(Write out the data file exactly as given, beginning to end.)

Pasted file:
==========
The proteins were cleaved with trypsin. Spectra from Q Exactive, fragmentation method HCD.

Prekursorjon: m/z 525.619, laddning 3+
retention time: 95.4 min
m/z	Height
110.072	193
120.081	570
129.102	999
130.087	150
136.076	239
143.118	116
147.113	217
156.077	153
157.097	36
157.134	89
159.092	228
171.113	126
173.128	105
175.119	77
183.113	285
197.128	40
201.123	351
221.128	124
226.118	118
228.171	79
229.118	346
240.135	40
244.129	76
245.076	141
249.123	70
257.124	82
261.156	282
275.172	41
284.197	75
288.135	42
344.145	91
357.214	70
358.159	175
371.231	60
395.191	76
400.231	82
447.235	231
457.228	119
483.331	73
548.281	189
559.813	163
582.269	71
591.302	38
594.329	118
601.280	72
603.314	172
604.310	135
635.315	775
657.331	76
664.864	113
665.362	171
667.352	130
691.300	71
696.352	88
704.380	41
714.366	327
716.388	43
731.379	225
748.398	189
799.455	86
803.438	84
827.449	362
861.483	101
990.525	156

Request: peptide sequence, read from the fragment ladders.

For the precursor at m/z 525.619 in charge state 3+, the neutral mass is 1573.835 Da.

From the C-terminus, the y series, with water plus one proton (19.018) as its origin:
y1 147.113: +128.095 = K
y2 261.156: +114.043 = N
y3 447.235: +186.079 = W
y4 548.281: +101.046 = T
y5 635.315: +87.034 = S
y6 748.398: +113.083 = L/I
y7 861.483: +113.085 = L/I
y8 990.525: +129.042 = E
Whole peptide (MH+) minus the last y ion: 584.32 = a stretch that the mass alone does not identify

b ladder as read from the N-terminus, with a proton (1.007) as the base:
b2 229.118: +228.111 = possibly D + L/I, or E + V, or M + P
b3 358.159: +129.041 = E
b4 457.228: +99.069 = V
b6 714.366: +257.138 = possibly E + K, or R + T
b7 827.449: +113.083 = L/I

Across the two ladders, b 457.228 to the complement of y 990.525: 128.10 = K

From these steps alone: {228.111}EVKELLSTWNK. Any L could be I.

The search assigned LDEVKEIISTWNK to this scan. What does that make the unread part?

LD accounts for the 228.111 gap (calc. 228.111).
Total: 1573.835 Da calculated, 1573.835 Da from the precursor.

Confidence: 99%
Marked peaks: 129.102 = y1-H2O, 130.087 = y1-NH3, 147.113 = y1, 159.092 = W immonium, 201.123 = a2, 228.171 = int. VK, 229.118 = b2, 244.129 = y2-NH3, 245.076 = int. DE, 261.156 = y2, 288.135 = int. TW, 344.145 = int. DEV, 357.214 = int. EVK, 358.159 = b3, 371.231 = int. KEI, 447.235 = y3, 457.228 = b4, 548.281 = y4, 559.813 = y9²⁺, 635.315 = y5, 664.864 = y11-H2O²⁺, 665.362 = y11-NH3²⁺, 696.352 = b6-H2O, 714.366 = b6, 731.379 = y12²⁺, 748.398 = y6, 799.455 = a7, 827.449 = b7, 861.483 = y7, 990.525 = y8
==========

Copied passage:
The proteins were cleaved with trypsin. Spectra from Q Exactive, fragmentation method HCD.

Prekursorjon: m/z 525.619, laddning 3+
retention time: 95.4 min
m/z	Height
110.072	193
120.081	570
129.102	999
130.087	150
136.076	239
143.118	116
147.113	217
156.077	153
157.097	36
157.134	89
159.092	228
171.113	126
173.128	105
175.119	77
183.113	285
197.128	40
201.123	351
221.128	124
226.118	118
228.171	79
229.118	346
240.135	40
244.129	76
245.076	141
249.123	70
257.124	82
261.156	282
275.172	41
284.197	75
288.135	42
344.145	91
357.214	70
358.159	175
371.231	60
395.191	76
400.231	82
447.235	231
457.228	119
483.331	73
548.281	189
559.813	163
582.269	71
591.302	38
594.329	118
601.280	72
603.314	172
604.310	135
635.315	775
657.331	76
664.864	113
665.362	171
667.352	130
691.300	71
696.352	88
704.380	41
714.366	327
716.388	43
731.379	225
748.398	189
799.455	86
803.438	84
827.449	362
861.483	101
990.525	156

Request: peptide sequence, read from the fragment ladders.

For the precursor at m/z 525.619 in charge state 3+, the neutral mass is 1573.835 Da.

From the C-terminus, the y series, with water plus one proton (19.018) as its origin:
y1 147.113: +128.095 = K
y2 261.156: +114.043 = N
y3 447.235: +186.079 = W
y4 548.281: +101.046 = T
y5 635.315: +87.034 = S
y6 748.398: +113.083 = L/I
y7 861.483: +113.085 = L/I
y8 990.525: +129.042 = E
Whole peptide (MH+) minus the last y ion: 584.32 = a stretch that the mass alone does not identify

b ladder as read from the N-terminus, with a proton (1.007) as the base:
b2 229.118: +228.111 = possibly D + L/I, or E + V, or M + P
b3 358.159: +129.041 = E
b4 457.228: +99.069 = V
b6 714.366: +257.138 = possibly E + K, or R + T
b7 827.449: +113.083 = L/I

Across the two ladders, b 457.228 to the complement of y 990.525: 128.10 = K

From these steps alone: {228.111}EVKELLSTWNK. Any L could be I.

The search assigned LDEVKEIISTWNK to this scan. What does that make the unread part?

LD accounts for the 228.111 gap (calc. 228.111).
Total: 1573.835 Da calculated, 1573.835 Da from the precursor.

Confidence: 99%
Marked peaks: 129.102 = y1-H2O, 130.087 = y1-NH3, 147.113 = y1, 159.092 = W immonium, 201.123 = a2, 228.171 = int. VK, 229.118 = b2, 244.129 = y2-NH3, 245.076 = int. DE, 261.156 = y2, 288.135 = int. TW, 344.145 = int. DEV, 357.214 = int. EVK, 358.159 = b3, 371.231 = int. KEI, 447.235 = y3, 457.228 = b4, 548.281 = y4, 559.813 = y9²⁺, 635.315 = y5, 664.864 = y11-H2O²⁺, 665.362 = y11-NH3²⁺, 696.352 = b6-H2O, 714.366 = b6, 731.379 = y12²⁺, 748.398 = y6, 799.455 = a7, 827.449 = b7, 861.483 = y7, 990.525 = y8